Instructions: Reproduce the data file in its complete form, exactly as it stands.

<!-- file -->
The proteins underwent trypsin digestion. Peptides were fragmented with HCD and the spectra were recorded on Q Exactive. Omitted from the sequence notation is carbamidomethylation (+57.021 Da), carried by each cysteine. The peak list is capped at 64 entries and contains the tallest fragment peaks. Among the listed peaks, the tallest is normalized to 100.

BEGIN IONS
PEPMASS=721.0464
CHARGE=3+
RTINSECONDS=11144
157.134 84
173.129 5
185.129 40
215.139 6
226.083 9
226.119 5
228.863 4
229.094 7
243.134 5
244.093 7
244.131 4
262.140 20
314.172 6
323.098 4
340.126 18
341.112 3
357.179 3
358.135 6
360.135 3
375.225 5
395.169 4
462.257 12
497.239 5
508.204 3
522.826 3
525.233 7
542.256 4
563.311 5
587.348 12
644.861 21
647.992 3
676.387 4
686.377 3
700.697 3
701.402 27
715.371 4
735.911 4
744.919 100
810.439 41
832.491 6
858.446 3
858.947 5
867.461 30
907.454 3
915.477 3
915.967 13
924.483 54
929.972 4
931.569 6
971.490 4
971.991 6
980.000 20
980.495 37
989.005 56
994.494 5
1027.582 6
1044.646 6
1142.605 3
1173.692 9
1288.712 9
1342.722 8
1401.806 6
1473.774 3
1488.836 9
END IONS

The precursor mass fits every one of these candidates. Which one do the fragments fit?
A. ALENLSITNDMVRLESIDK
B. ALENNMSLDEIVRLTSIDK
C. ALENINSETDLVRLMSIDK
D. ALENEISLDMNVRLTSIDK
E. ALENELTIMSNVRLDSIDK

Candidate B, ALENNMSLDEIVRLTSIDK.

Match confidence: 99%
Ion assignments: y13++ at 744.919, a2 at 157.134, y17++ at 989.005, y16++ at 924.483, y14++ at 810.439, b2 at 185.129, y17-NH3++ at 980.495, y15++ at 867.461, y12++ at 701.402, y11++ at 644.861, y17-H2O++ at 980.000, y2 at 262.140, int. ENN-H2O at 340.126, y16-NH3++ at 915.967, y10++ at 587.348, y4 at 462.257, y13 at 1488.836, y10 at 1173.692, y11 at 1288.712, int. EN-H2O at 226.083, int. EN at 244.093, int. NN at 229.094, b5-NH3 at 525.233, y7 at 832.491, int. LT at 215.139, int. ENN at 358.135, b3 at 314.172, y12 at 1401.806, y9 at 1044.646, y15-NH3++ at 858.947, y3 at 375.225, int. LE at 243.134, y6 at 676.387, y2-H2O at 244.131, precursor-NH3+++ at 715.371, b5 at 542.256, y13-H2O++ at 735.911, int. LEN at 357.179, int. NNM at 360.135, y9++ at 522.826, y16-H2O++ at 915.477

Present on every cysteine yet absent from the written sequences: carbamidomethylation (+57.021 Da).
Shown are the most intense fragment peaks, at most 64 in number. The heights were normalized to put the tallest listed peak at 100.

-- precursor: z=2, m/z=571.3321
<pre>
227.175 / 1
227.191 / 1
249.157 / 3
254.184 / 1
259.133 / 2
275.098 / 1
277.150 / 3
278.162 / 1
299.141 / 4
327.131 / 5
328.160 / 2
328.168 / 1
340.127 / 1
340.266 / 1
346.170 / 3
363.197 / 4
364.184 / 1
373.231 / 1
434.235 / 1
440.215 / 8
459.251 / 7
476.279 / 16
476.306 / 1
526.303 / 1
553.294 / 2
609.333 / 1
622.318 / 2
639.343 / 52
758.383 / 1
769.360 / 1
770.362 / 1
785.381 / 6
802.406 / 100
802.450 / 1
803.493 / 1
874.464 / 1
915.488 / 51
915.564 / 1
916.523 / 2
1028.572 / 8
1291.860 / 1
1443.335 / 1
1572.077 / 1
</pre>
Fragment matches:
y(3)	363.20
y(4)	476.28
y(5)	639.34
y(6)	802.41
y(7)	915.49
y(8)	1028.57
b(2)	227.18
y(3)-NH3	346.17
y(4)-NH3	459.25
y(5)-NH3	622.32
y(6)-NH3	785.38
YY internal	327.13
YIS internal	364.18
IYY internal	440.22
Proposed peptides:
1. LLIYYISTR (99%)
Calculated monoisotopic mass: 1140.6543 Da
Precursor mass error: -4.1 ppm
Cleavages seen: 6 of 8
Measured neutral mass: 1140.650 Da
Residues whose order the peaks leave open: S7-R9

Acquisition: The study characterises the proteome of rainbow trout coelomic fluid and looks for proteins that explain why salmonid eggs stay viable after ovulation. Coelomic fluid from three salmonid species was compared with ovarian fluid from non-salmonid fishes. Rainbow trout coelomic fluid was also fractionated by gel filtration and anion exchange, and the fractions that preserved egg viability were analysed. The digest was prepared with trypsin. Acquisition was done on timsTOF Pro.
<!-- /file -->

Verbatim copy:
The proteins underwent trypsin digestion. Peptides were fragmented with HCD and the spectra were recorded on Q Exactive. Omitted from the sequence notation is carbamidomethylation (+57.021 Da), carried by each cysteine. The peak list is capped at 64 entries and contains the tallest fragment peaks. Among the listed peaks, the tallest is normalized to 100.

BEGIN IONS
PEPMASS=721.0464
CHARGE=3+
RTINSECONDS=11144
157.134 84
173.129 5
185.129 40
215.139 6
226.083 9
226.119 5
228.863 4
229.094 7
243.134 5
244.093 7
244.131 4
262.140 20
314.172 6
323.098 4
340.126 18
341.112 3
357.179 3
358.135 6
360.135 3
375.225 5
395.169 4
462.257 12
497.239 5
508.204 3
522.826 3
525.233 7
542.256 4
563.311 5
587.348 12
644.861 21
647.992 3
676.387 4
686.377 3
700.697 3
701.402 27
715.371 4
735.911 4
744.919 100
810.439 41
832.491 6
858.446 3
858.947 5
867.461 30
907.454 3
915.477 3
915.967 13
924.483 54
929.972 4
931.569 6
971.490 4
971.991 6
980.000 20
980.495 37
989.005 56
994.494 5
1027.582 6
1044.646 6
1142.605 3
1173.692 9
1288.712 9
1342.722 8
1401.806 6
1473.774 3
1488.836 9
END IONS

The precursor mass fits every one of these candidates. Which one do the fragments fit?
A. ALENLSITNDMVRLESIDK
B. ALENNMSLDEIVRLTSIDK
C. ALENINSETDLVRLMSIDK
D. ALENEISLDMNVRLTSIDK
E. ALENELTIMSNVRLDSIDK

Candidate B, ALENNMSLDEIVRLTSIDK.

Match confidence: 99%
Ion assignments: y13++ at 744.919, a2 at 157.134, y17++ at 989.005, y16++ at 924.483, y14++ at 810.439, b2 at 185.129, y17-NH3++ at 980.495, y15++ at 867.461, y12++ at 701.402, y11++ at 644.861, y17-H2O++ at 980.000, y2 at 262.140, int. ENN-H2O at 340.126, y16-NH3++ at 915.967, y10++ at 587.348, y4 at 462.257, y13 at 1488.836, y10 at 1173.692, y11 at 1288.712, int. EN-H2O at 226.083, int. EN at 244.093, int. NN at 229.094, b5-NH3 at 525.233, y7 at 832.491, int. LT at 215.139, int. ENN at 358.135, b3 at 314.172, y12 at 1401.806, y9 at 1044.646, y15-NH3++ at 858.947, y3 at 375.225, int. LE at 243.134, y6 at 676.387, y2-H2O at 244.131, precursor-NH3+++ at 715.371, b5 at 542.256, y13-H2O++ at 735.911, int. LEN at 357.179, int. NNM at 360.135, y9++ at 522.826, y16-H2O++ at 915.477

Present on every cysteine yet absent from the written sequences: carbamidomethylation (+57.021 Da).
Shown are the most intense fragment peaks, at most 64 in number. The heights were normalized to put the tallest listed peak at 100.

-- precursor: z=2, m/z=571.3321
<pre>
227.175 / 1
227.191 / 1
249.157 / 3
254.184 / 1
259.133 / 2
275.098 / 1
277.150 / 3
278.162 / 1
299.141 / 4
327.131 / 5
328.160 / 2
328.168 / 1
340.127 / 1
340.266 / 1
346.170 / 3
363.197 / 4
364.184 / 1
373.231 / 1
434.235 / 1
440.215 / 8
459.251 / 7
476.279 / 16
476.306 / 1
526.303 / 1
553.294 / 2
609.333 / 1
622.318 / 2
639.343 / 52
758.383 / 1
769.360 / 1
770.362 / 1
785.381 / 6
802.406 / 100
802.450 / 1
803.493 / 1
874.464 / 1
915.488 / 51
915.564 / 1
916.523 / 2
1028.572 / 8
1291.860 / 1
1443.335 / 1
1572.077 / 1
</pre>
Fragment matches:
y(3)	363.20
y(4)	476.28
y(5)	639.34
y(6)	802.41
y(7)	915.49
y(8)	1028.57
b(2)	227.18
y(3)-NH3	346.17
y(4)-NH3	459.25
y(5)-NH3	622.32
y(6)-NH3	785.38
YY internal	327.13
YIS internal	364.18
IYY internal	440.22
Proposed peptides:
1. LLIYYISTR (99%)
Calculated monoisotopic mass: 1140.6543 Da
Precursor mass error: -4.1 ppm
Cleavages seen: 6 of 8
Measured neutral mass: 1140.650 Da
Residues whose order the peaks leave open: S7-R9

Acquisition: The study characterises the proteome of rainbow trout coelomic fluid and looks for proteins that explain why salmonid eggs stay viable after ovulation. Coelomic fluid from three salmonid species was compared with ovarian fluid from non-salmonid fishes. Rainbow trout coelomic fluid was also fractionated by gel filtration and anion exchange, and the fractions that preserved egg viability were analysed. The digest was prepared with trypsin. Acquisition was done on timsTOF Pro.